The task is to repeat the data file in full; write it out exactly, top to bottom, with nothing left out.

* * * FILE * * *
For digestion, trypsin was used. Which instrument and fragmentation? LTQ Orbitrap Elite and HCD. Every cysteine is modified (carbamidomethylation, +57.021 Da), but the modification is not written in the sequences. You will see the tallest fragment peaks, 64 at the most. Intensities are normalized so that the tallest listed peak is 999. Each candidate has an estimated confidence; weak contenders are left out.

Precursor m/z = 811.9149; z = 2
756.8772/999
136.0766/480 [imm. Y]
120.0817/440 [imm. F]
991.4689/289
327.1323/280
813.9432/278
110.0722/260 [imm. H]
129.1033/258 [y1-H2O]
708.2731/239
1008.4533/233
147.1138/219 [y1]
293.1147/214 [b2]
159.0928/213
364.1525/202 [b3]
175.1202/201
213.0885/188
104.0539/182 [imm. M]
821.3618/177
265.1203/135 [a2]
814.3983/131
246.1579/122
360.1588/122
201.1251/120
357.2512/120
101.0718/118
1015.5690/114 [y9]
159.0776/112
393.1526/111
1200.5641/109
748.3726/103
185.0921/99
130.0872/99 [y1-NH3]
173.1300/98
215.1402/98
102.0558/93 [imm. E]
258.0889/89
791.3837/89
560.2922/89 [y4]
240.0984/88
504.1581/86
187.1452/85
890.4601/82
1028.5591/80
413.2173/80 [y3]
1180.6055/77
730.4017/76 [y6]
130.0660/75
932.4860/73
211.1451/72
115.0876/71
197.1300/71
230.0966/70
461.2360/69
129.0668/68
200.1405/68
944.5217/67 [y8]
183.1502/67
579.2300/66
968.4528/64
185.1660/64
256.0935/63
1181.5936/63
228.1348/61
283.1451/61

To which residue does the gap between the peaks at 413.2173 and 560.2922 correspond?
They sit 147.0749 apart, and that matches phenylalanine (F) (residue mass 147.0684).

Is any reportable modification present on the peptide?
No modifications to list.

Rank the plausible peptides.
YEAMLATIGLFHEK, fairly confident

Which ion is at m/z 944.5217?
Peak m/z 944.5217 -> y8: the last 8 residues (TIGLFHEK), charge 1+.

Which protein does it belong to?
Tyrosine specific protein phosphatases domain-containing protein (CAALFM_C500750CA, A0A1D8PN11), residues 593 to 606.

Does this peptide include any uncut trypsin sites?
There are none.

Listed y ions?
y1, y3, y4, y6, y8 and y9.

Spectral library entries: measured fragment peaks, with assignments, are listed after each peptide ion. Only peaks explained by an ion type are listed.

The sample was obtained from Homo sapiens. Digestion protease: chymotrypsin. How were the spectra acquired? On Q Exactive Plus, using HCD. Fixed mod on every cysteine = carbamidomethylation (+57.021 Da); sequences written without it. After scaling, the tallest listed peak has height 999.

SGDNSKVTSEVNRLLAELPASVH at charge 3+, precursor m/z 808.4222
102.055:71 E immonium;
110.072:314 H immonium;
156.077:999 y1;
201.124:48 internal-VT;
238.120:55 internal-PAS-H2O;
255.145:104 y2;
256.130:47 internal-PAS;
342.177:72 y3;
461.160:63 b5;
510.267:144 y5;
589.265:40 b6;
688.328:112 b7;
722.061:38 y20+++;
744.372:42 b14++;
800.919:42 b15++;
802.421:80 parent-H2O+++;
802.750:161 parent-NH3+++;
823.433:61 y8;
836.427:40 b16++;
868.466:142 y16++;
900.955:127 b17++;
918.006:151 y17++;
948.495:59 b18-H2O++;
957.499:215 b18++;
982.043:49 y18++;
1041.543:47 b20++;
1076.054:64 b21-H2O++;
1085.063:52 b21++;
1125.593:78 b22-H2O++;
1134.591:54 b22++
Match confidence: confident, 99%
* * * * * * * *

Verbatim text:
For digestion, trypsin was used. Which instrument and fragmentation? LTQ Orbitrap Elite and HCD. Every cysteine is modified (carbamidomethylation, +57.021 Da), but the modification is not written in the sequences. You will see the tallest fragment peaks, 64 at the most. Intensities are normalized so that the tallest listed peak is 999. Each candidate has an estimated confidence; weak contenders are left out.

Precursor m/z = 811.9149; z = 2
756.8772/999
136.0766/480 [imm. Y]
120.0817/440 [imm. F]
991.4689/289
327.1323/280
813.9432/278
110.0722/260 [imm. H]
129.1033/258 [y1-H2O]
708.2731/239
1008.4533/233
147.1138/219 [y1]
293.1147/214 [b2]
159.0928/213
364.1525/202 [b3]
175.1202/201
213.0885/188
104.0539/182 [imm. M]
821.3618/177
265.1203/135 [a2]
814.3983/131
246.1579/122
360.1588/122
201.1251/120
357.2512/120
101.0718/118
1015.5690/114 [y9]
159.0776/112
393.1526/111
1200.5641/109
748.3726/103
185.0921/99
130.0872/99 [y1-NH3]
173.1300/98
215.1402/98
102.0558/93 [imm. E]
258.0889/89
791.3837/89
560.2922/89 [y4]
240.0984/88
504.1581/86
187.1452/85
890.4601/82
1028.5591/80
413.2173/80 [y3]
1180.6055/77
730.4017/76 [y6]
130.0660/75
932.4860/73
211.1451/72
115.0876/71
197.1300/71
230.0966/70
461.2360/69
129.0668/68
200.1405/68
944.5217/67 [y8]
183.1502/67
579.2300/66
968.4528/64
185.1660/64
256.0935/63
1181.5936/63
228.1348/61
283.1451/61

To which residue does the gap between the peaks at 413.2173 and 560.2922 correspond?
They sit 147.0749 apart, and that matches phenylalanine (F) (residue mass 147.0684).

Is any reportable modification present on the peptide?
No modifications to list.

Rank the plausible peptides.
YEAMLATIGLFHEK, fairly confident

Which ion is at m/z 944.5217?
Peak m/z 944.5217 -> y8: the last 8 residues (TIGLFHEK), charge 1+.

Which protein does it belong to?
Tyrosine specific protein phosphatases domain-containing protein (CAALFM_C500750CA, A0A1D8PN11), residues 593 to 606.

Does this peptide include any uncut trypsin sites?
There are none.

Listed y ions?
y1, y3, y4, y6, y8 and y9.

Spectral library entries: measured fragment peaks, with assignments, are listed after each peptide ion. Only peaks explained by an ion type are listed.

The sample was obtained from Homo sapiens. Digestion protease: chymotrypsin. How were the spectra acquired? On Q Exactive Plus, using HCD. Fixed mod on every cysteine = carbamidomethylation (+57.021 Da); sequences written without it. After scaling, the tallest listed peak has height 999.

SGDNSKVTSEVNRLLAELPASVH at charge 3+, precursor m/z 808.4222
102.055:71 E immonium;
110.072:314 H immonium;
156.077:999 y1;
201.124:48 internal-VT;
238.120:55 internal-PAS-H2O;
255.145:104 y2;
256.130:47 internal-PAS;
342.177:72 y3;
461.160:63 b5;
510.267:144 y5;
589.265:40 b6;
688.328:112 b7;
722.061:38 y20+++;
744.372:42 b14++;
800.919:42 b15++;
802.421:80 parent-H2O+++;
802.750:161 parent-NH3+++;
823.433:61 y8;
836.427:40 b16++;
868.466:142 y16++;
900.955:127 b17++;
918.006:151 y17++;
948.495:59 b18-H2O++;
957.499:215 b18++;
982.043:49 y18++;
1041.543:47 b20++;
1076.054:64 b21-H2O++;
1085.063:52 b21++;
1125.593:78 b22-H2O++;
1134.591:54 b22++
Match confidence: confident, 99%